As parents we are hard-wired to provide for our children’s needs. We do our best to give them what they want as well, (within reason of course!). So when your kid takes up an activity, hobby or sport you may find yourself digging deep into your pockets to help fuel their passions. Having a child model or actor is no different. It is first and foremost a business. and businesses have expenses. Just as some parents are willing to shell out money for new uniforms, team travel, private lessons and coaching, you should also expect to spend money on the training, and tools necessary to hone your child’s craft.
I came across an excellent article on Backstage which lays out many of the costs that can occur when you are trying to get your child started in modeling, acting, dance, or all of the above. The article states:
“On average, parents are spending anywhere from $25,000–$36,000 per year to keep their children competitive in the business. Is it necessary? Yes and no. There are many successful children whose parents spend considerable sums for training and exposure within the industry.
Is it the only way to break into the industry? Not necessarily. I have clients on all ends of the financial spectrum. True talent and luck have furthered the careers of countless children.”
Yes…you read that right! And while it may not be everyone, the numbers are not far off – especially when you are dealing with high-priced cities like NY and LA. Living expenses alone can break your budget if you are not originally from the area!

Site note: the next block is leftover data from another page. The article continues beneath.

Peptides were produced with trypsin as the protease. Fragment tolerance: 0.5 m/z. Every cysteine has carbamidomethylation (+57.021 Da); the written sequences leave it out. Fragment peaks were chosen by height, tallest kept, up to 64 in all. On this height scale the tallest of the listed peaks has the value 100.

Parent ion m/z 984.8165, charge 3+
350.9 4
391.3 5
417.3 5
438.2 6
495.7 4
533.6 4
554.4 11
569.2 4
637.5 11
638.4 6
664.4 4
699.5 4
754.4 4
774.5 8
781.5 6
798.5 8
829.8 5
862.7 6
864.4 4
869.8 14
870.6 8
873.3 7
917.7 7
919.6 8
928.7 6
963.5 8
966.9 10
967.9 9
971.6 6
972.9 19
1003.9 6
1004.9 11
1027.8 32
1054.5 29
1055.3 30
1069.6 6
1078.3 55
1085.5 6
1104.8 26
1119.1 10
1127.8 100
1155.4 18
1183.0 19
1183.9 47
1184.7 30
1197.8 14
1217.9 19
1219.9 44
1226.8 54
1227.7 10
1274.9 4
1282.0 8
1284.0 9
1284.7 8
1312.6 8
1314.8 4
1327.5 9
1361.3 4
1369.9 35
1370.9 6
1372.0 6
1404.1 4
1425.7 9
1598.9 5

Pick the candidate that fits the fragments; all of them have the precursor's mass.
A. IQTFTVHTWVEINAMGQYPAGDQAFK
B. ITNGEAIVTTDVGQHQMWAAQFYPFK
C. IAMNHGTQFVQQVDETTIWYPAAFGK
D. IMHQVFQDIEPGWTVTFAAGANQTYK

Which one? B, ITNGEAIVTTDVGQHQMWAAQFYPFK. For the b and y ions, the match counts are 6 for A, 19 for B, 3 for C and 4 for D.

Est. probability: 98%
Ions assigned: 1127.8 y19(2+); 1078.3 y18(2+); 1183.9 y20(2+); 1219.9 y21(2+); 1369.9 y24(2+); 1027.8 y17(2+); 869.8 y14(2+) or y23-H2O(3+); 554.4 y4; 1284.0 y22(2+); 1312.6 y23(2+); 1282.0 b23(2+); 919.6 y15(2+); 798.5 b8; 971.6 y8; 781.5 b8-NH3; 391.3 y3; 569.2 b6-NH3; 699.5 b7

The short list of expenses include:
- Professional photos for portfolios and headshots
- Public transportation, gas, tolls, tickets, parking
- Private lessons, voice, acting, audition prep
- Classes and Workshops – dance, theater, improv, voice
- Wardrobe, Accessories, Costumes
- Union Fees
- Child Care
Also – keep in mind that for many kids – especially just starting out – the pay they make from booking gigs may not exceed your initial expenses. I can honestly say that after working for a year that my son recouped the initial investment but not by much. As a non-union kid he has had mostly gigs that pay him $100-$200 and hour on the low-end however he has also booked a few larger jobs that paid $1000 or more.
This information is not to be confused with the age old question of paying for modeling jobs, agents, representation etc. Agencies and managers get paid on commission ONLY, not by charging upfront fees. If this is all a bit confusing please see this article on getting started and getting an agent.
Of course as I have mentioned before the real joy comes in seeing your child in print, or perform on stage. But at some point you have to be realistic about your child’s talent, ability, commitment, and potential in the industry before you break the bank in pursuit of stardom.
For a look at the full article visit Backstage.